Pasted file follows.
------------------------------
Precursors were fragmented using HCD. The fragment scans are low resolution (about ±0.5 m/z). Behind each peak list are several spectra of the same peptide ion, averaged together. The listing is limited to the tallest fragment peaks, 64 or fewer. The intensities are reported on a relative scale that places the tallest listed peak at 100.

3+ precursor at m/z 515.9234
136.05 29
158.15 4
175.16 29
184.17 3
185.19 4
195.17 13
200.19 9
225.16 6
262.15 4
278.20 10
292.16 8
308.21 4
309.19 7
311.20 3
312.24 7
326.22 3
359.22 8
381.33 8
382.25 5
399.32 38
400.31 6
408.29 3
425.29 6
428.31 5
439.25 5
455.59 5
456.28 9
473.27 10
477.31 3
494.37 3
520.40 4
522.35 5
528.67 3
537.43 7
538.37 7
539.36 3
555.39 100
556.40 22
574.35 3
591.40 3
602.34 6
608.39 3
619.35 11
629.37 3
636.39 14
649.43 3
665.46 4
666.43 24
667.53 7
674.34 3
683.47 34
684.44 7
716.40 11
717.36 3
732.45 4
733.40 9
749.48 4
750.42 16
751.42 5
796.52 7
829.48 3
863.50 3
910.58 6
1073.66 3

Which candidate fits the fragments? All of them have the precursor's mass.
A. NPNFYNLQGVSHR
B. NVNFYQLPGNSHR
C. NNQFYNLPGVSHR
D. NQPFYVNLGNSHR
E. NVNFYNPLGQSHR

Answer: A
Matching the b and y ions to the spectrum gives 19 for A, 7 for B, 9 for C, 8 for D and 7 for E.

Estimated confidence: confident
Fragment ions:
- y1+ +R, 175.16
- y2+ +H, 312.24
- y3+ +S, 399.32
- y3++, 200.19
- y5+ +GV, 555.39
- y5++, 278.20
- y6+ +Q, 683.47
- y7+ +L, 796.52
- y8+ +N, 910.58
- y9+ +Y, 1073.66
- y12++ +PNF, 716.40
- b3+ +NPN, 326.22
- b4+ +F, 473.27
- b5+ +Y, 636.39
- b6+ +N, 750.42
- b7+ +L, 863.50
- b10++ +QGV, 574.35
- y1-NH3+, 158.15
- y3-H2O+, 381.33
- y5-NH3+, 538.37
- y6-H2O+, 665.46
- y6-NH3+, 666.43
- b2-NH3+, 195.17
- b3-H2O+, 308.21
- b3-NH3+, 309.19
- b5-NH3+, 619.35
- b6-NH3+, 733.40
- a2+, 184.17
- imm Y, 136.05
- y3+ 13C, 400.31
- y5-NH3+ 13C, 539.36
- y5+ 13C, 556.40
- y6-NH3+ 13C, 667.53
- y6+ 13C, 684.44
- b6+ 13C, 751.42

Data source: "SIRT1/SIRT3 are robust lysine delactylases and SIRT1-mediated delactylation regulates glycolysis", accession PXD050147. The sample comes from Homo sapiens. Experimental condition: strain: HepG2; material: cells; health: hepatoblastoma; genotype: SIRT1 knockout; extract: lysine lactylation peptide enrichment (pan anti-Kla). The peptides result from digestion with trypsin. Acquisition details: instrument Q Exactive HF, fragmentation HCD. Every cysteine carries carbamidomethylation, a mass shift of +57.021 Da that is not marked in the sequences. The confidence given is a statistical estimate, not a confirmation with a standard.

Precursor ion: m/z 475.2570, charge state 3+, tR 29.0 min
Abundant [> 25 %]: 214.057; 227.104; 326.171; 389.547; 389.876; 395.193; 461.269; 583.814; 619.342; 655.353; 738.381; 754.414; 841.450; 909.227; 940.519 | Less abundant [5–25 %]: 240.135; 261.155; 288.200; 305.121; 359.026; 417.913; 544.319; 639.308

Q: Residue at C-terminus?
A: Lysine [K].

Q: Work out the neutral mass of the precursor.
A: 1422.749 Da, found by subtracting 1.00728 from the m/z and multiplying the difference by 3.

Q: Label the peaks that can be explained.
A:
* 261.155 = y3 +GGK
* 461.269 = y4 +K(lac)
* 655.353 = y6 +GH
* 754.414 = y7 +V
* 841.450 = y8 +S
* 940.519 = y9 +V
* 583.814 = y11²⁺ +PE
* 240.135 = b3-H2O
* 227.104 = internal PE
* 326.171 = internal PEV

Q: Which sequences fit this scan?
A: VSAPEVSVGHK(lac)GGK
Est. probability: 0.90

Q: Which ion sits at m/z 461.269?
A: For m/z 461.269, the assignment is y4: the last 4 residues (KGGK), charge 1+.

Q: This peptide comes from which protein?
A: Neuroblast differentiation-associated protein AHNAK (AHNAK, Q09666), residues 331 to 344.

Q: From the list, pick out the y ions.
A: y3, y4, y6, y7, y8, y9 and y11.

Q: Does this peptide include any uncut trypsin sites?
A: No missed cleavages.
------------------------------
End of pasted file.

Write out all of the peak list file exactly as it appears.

Precursors were fragmented using HCD. The fragment scans are low resolution (about ±0.5 m/z). Behind each peak list are several spectra of the same peptide ion, averaged together. The listing is limited to the tallest fragment peaks, 64 or fewer. The intensities are reported on a relative scale that places the tallest listed peak at 100.

3+ precursor at m/z 515.9234
136.05 29
158.15 4
175.16 29
184.17 3
185.19 4
195.17 13
200.19 9
225.16 6
262.15 4
278.20 10
292.16 8
308.21 4
309.19 7
311.20 3
312.24 7
326.22 3
359.22 8
381.33 8
382.25 5
399.32 38
400.31 6
408.29 3
425.29 6
428.31 5
439.25 5
455.59 5
456.28 9
473.27 10
477.31 3
494.37 3
520.40 4
522.35 5
528.67 3
537.43 7
538.37 7
539.36 3
555.39 100
556.40 22
574.35 3
591.40 3
602.34 6
608.39 3
619.35 11
629.37 3
636.39 14
649.43 3
665.46 4
666.43 24
667.53 7
674.34 3
683.47 34
684.44 7
716.40 11
717.36 3
732.45 4
733.40 9
749.48 4
750.42 16
751.42 5
796.52 7
829.48 3
863.50 3
910.58 6
1073.66 3

Which candidate fits the fragments? All of them have the precursor's mass.
A. NPNFYNLQGVSHR
B. NVNFYQLPGNSHR
C. NNQFYNLPGVSHR
D. NQPFYVNLGNSHR
E. NVNFYNPLGQSHR

Answer: A
Matching the b and y ions to the spectrum gives 19 for A, 7 for B, 9 for C, 8 for D and 7 for E.

Estimated confidence: confident
Fragment ions:
- y1+ +R, 175.16
- y2+ +H, 312.24
- y3+ +S, 399.32
- y3++, 200.19
- y5+ +GV, 555.39
- y5++, 278.20
- y6+ +Q, 683.47
- y7+ +L, 796.52
- y8+ +N, 910.58
- y9+ +Y, 1073.66
- y12++ +PNF, 716.40
- b3+ +NPN, 326.22
- b4+ +F, 473.27
- b5+ +Y, 636.39
- b6+ +N, 750.42
- b7+ +L, 863.50
- b10++ +QGV, 574.35
- y1-NH3+, 158.15
- y3-H2O+, 381.33
- y5-NH3+, 538.37
- y6-H2O+, 665.46
- y6-NH3+, 666.43
- b2-NH3+, 195.17
- b3-H2O+, 308.21
- b3-NH3+, 309.19
- b5-NH3+, 619.35
- b6-NH3+, 733.40
- a2+, 184.17
- imm Y, 136.05
- y3+ 13C, 400.31
- y5-NH3+ 13C, 539.36
- y5+ 13C, 556.40
- y6-NH3+ 13C, 667.53
- y6+ 13C, 684.44
- b6+ 13C, 751.42

Data source: "SIRT1/SIRT3 are robust lysine delactylases and SIRT1-mediated delactylation regulates glycolysis", accession PXD050147. The sample comes from Homo sapiens. Experimental condition: strain: HepG2; material: cells; health: hepatoblastoma; genotype: SIRT1 knockout; extract: lysine lactylation peptide enrichment (pan anti-Kla). The peptides result from digestion with trypsin. Acquisition details: instrument Q Exactive HF, fragmentation HCD. Every cysteine carries carbamidomethylation, a mass shift of +57.021 Da that is not marked in the sequences. The confidence given is a statistical estimate, not a confirmation with a standard.

Precursor ion: m/z 475.2570, charge state 3+, tR 29.0 min
Abundant [> 25 %]: 214.057; 227.104; 326.171; 389.547; 389.876; 395.193; 461.269; 583.814; 619.342; 655.353; 738.381; 754.414; 841.450; 909.227; 940.519 | Less abundant [5–25 %]: 240.135; 261.155; 288.200; 305.121; 359.026; 417.913; 544.319; 639.308

Q: Residue at C-terminus?
A: Lysine [K].

Q: Work out the neutral mass of the precursor.
A: 1422.749 Da, found by subtracting 1.00728 from the m/z and multiplying the difference by 3.

Q: Label the peaks that can be explained.
A:
* 261.155 = y3 +GGK
* 461.269 = y4 +K(lac)
* 655.353 = y6 +GH
* 754.414 = y7 +V
* 841.450 = y8 +S
* 940.519 = y9 +V
* 583.814 = y11²⁺ +PE
* 240.135 = b3-H2O
* 227.104 = internal PE
* 326.171 = internal PEV

Q: Which sequences fit this scan?
A: VSAPEVSVGHK(lac)GGK
Est. probability: 0.90

Q: Which ion sits at m/z 461.269?
A: For m/z 461.269, the assignment is y4: the last 4 residues (KGGK), charge 1+.

Q: This peptide comes from which protein?
A: Neuroblast differentiation-associated protein AHNAK (AHNAK, Q09666), residues 331 to 344.

Q: From the list, pick out the y ions.
A: y3, y4, y6, y7, y8, y9 and y11.

Q: Does this peptide include any uncut trypsin sites?
A: No missed cleavages.